"SEC. 1. That the assessor in the different counties of this state shall, at the time he assesses the personal property in his county, in the year one thousand eight hundred and seventy-five, assess and place on the tax book of his county, under the same rule and restrictions as is required in assessing lands in this state, all the lands in his county heretofore donated, granted, or given to any railroad or railroad corporation, when the title to the lands has passed from the United states government, and such lands shall thereafter be assessed and taxed as other lands in this state."
"SEC. 2. That all laws and parts of laws in conflict with this act be and the same are hereby repealed, and this act take effect and be in force from and after its passage."
Acts 1875-76, p. 29.
The Cairo and Fulton company had been consolidated, pursuant to laws of Arkansas and Missouri, with the St. Louis and Iron Mountain Railroad Company, under the name of the St. Louis, Iron Mountain, and Southern Railway Company, the plaintiff in this action. The lands granted to the Cairo and Fulton company passed by the consolidation to the consolidated company.
The unsold lands were assessed for taxation under the law of 1875, and the consolidated company filed its bill in equity in the state court against Loftin, the collector of Jackson County, to restrain the collection, on the ground that the act under which the assessment was made impaired the obligation of the contract of exemption contained in the charter of the Cairo and Fulton company. The supreme court of the state, upon appeal, decided otherwise, and affirmed the decree of the
court below, dismissing the bill. To reverse this decree of the Supreme Court, the present writ of error has been brought.
MR. CHIEF JUSTICE WAITE, after stating the facts, delivered the opinion of the Court.
The principal question in this case is whether the eleventh section of the charter of the Cairo and Fulton Railroad Company, which exempts forever from taxation the capital stock and dividends of the company, carries with it an exemption of the lands in question so long as they remain unsold. We had occasion at the present term, in Railroad Companies v. Gaines, 97 U. S. 697 , to construe an exemption clause in a railroad charter almost in the exact language of that now under consideration, and while conceding that ordinarily an exemption of the capital stock is equivalent to an exemption of the property into which the capital has been converted, unless a contrary intention is in some way manifested, we held that as the railroad, with its fixtures and appurtenances, was only exempted from taxation for twenty years, and the capital stock was exempted forever, it was clear that the road and fixtures could not represent the capital for the purposes of taxation. The twenty-fifth section of the Mississippi Valley charter, even if it was incorporated with that of the Cairo and Fulton company, of which there may be doubt, does not materially change the effect of the eleventh section. It vests the capital stock and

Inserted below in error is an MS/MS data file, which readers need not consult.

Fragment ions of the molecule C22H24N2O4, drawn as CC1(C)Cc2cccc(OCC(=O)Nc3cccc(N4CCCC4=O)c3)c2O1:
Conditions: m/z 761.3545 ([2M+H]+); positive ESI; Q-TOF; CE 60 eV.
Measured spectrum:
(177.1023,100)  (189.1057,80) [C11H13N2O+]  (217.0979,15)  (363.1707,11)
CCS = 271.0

property of the company in the stockholders in proportion to their respective shares, but that is far from making the stock and the property identical for the purposes of taxation. Indeed, taking the whole section together, it is apparent that there was in the case of that company the same intention to separate the taxation of the stock from that of the property as is found in the Cairo and Fulton charter.
But when the land grant was made, the intention not to include the lands granted in the exemption of the stock is still more manifest, for it is there expressly provided that the "road, fixtures, lands, tenements, and houses shall be considered separate and distinct from the capital stock," and while the original exemption of stock was continued, the lands, &c.;, were to be taxed after twenty years from the date of the completion of the road. It is quite true that this provision of the granting act was afterwards repealed and a different mode of taxation adopted, but there is nowhere in the repealing act any intention shown of converting the lands into capital stock, and without some express declaration to that effect, no such conversion will be presumed. The lands were used in lieu of capital. They were given in aid of the construction of the road, and to that extent relieved the company from the necessity of raising money through stock subscriptions; but it would be unreasonable to hold that because they rendered stock to some extent unnecessary, they were on that account stock itself. Exemptions from taxation are never presumed. On the contrary, the presumptions are always the other way, and as in this case the capital stock is alone exempt, the property of the company is not to be included in the exemption unless it manifestly represents the stock within the meaning of that term as used by the legislature in the particular act to be construed. As we said in Railroad Companies v. Gaines, supra, whenever property is exempted by reason of the exemption of capital stock, it is because, taking the whole charter together, such appears to have been the intention of the legislature.
On the whole, we are clearly of the opinion that the lands in question are not included in the exemptions of the original charter. None of the other statutes set out in the bill amount to a limitation of the power of future legislatures in respect to
the taxation of the property. They are in no sense contracts, and all not, therefore, irrepealable. Tucker v. Ferguson, 22 Wall. 527.